FIG. 1 illustrates a dual antenna receiver to which present invention can be applied. The dual antenna receiver includes an Interference Cancellation Filter (ICF) 101, a minimum/maximum phase prefilter 102, and a reduced state equalizer 103 which is based on either Reduced State Sequence Estimation (RSSE) or Decision Feedback Sequence Estimation (DFSE) techniques. The ICF 101 possesses a Minimum Mean Square Error (MMSE)-Decision Feedback Equalizer (DFE) structure. As a result, additional minimum phase prefiltering is avoided in order to reduce complexity. A Finite Impulse Response (FIR) feed forward filter is known to provide approximation of an all pass filter that results in a minimum phase CIR.
The decision of a feed forward filter length of ICF 101 primarily depends on interference cancellation performance with minimal computational load on matrix inversion technique. Due to such complexity considerations, the feed forward filter may not always result in minimum phase channels, indicating that further improvements could be achieved by performing prefiltering. Hence, it is preferable to employ a low complexity prefiltering algorithm based on root-finding after the ICF 101. Such a root-finding based prefiltering can be adaptive, and a highly accurate minimum phase CIR enabling improved performance of the subsequent reduced state equalizer can be ensured.
FIGS. 2 and 3 respectively illustrate first and second embodiments of an adaptive prefiltering technique employing a root finding method, according to the present invention. As will be described below, the first embodiment involves the filter type identification wherein the feedback filter of the ICF or the channel impulse response is classified as minimum phase, maximum phase or mixed phase. This classification helps to employ the adaptive prefiltering strategy for a second order root-finding based prefiltering. After the filter type has been classified, additional all-pass prefiltering can be employed only for mixed phase and maximum phase channels.
Filter can be classified by using Stability triangle, which is normally employed in order to assess the stability of a real-valued second order filter with 2 poles, without explicit computation of pole locations. In order to determine stability, inequalities using filter coefficients can be used. For a real-valued filter H with two poles, the stability triangle can be expressed by two inequalities,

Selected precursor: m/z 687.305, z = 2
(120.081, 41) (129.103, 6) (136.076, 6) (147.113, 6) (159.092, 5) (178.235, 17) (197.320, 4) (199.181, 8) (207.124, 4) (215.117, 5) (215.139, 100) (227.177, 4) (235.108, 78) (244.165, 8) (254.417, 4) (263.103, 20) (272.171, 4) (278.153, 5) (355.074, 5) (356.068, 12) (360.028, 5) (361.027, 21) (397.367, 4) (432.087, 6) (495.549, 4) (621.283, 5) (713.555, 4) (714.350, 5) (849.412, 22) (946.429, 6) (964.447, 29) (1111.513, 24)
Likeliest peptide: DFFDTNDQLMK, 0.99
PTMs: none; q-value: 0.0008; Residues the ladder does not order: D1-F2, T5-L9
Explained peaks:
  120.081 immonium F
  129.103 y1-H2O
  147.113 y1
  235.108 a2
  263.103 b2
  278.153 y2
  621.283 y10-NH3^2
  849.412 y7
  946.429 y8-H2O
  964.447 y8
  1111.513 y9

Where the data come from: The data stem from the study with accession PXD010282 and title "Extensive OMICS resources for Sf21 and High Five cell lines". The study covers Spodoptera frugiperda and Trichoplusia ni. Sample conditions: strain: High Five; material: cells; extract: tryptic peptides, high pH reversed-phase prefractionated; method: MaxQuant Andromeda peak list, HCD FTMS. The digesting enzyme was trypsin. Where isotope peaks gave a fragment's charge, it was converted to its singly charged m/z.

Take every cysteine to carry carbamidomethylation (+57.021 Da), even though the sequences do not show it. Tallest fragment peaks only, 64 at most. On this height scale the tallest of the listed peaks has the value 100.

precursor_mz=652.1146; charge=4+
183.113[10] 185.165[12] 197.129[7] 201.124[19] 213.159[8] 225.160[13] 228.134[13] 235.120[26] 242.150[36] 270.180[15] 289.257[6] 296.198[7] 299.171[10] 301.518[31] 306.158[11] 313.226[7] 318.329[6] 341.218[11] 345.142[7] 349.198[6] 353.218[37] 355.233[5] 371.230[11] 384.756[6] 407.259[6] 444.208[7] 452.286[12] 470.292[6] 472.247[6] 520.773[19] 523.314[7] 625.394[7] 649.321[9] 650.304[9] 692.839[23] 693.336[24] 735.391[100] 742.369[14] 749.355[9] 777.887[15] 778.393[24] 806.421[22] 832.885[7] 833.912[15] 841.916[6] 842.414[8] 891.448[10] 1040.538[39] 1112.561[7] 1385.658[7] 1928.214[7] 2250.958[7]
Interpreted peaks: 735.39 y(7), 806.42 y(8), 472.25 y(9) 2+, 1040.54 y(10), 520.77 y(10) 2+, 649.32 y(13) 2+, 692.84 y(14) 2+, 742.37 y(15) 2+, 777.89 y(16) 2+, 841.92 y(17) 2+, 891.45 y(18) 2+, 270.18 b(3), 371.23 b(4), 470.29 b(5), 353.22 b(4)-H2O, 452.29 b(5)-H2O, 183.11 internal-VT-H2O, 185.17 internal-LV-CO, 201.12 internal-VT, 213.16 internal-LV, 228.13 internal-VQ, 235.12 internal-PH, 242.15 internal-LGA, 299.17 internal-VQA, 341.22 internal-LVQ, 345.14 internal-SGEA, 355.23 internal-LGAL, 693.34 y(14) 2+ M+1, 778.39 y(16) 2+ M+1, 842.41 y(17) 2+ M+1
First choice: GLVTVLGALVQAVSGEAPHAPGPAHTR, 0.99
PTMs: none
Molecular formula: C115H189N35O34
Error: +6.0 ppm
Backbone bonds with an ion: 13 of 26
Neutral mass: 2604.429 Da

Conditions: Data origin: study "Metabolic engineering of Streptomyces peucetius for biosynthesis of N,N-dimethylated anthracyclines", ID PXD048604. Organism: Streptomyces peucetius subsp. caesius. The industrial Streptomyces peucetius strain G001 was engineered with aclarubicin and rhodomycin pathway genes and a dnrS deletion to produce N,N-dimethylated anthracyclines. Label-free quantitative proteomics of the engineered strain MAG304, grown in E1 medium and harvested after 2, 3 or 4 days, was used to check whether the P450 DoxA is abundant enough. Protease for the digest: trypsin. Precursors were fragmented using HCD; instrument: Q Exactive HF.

|h_{1}|<h_{0}+h_{2 }. . . (R_{nm})
|h_{2}|<|h_{0}| . . . (R_{min})
Wherein:
h0, h1, and h2 are real-valued filter coefficients of the CIR; and in Equation (1),
Where:
K=gain; and
z=z transform of CIR
If the inequalities are satisfied, it can be deduced that the filter is stable without having to compute the roots of the polynomial. Similarly, the same inequalities can be used for determining the minimum-phase nature of a real-valued filter with two zeros. Inequality R_{nm }can be used to differentiate mixed phase and non-mixed phase systems, and inequality R_{min }can then be used to differentiate minimum phase and maximum phase systems. The foregoing inequalities are valid as long as channel coefficients are real, while the roots may be real or complex.
For second order filters with complex-valued channel coefficients, a Schur-Cohn stability test that analyzes the reflection coefficients of the second order polynomial can be employed. The following expressions for inequalities based on the Schur-Cohn stability test can be used:
|{tilde over (h)}_{1}−{tilde over (h)}_{2}{tilde over (h)}_{1}*|^{2}<(1−|{tilde over (h)}_{2}|^{2})^{2 }. . . (SC_{nm})
|{tilde over (h)}_{2}|^{2}<1 . . . (SC_{min})
Where
h_{0}, h_{1}, h_{2 }∈ C. where h_{0}, h_{1}, h_{2 }are the second order filter coefficients,
and {tilde over (h)}_{1}* is a complex conjugate of {tilde over (h)}.
When h_{0 }is 1 or some constant value, division would not be required. When h_{0 }is not a constant, additional division and square root operations would be involved, which raises similar concerns of accuracy loss and complexity. Hence, instead of inequality SC_{nm}, modified inequalities are identified which when used, would not result in accuracy loss due to square root or division approximations.
When both zeros are inside or outside the unit circle, or if the filter is in non-mixed phase, the following relation applies:
(1−|r_{1}|^{2})(1−|r_{2}|^{2})<0
Following inequality C_{nm }has been derived using the above relation,
2(|h_{0}|^{2}+|h_{2}|^{2})−|h_{1}|^{2}>|d| . . . (C_{nm})
where d=h_{1}^{2}−4h_{0}h_{2 }
The above inequality can also be reformulated so as to avoid square root operations, with
h_{0}, h_{1}, h_{2 }∈ C
x>y . . . (C_{nm1})
(x−y)^{2}>|d|^{2 }. . . (C_{nm2})